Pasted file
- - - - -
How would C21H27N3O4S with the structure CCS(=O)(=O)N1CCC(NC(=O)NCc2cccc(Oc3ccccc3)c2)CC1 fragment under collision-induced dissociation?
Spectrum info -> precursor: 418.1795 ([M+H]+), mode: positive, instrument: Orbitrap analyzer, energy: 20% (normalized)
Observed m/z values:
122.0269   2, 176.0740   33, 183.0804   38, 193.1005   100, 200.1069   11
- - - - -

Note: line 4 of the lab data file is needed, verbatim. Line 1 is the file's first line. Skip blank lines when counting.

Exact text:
122.0269   2, 176.0740   33, 183.0804   38, 193.1005   100, 200.1069   11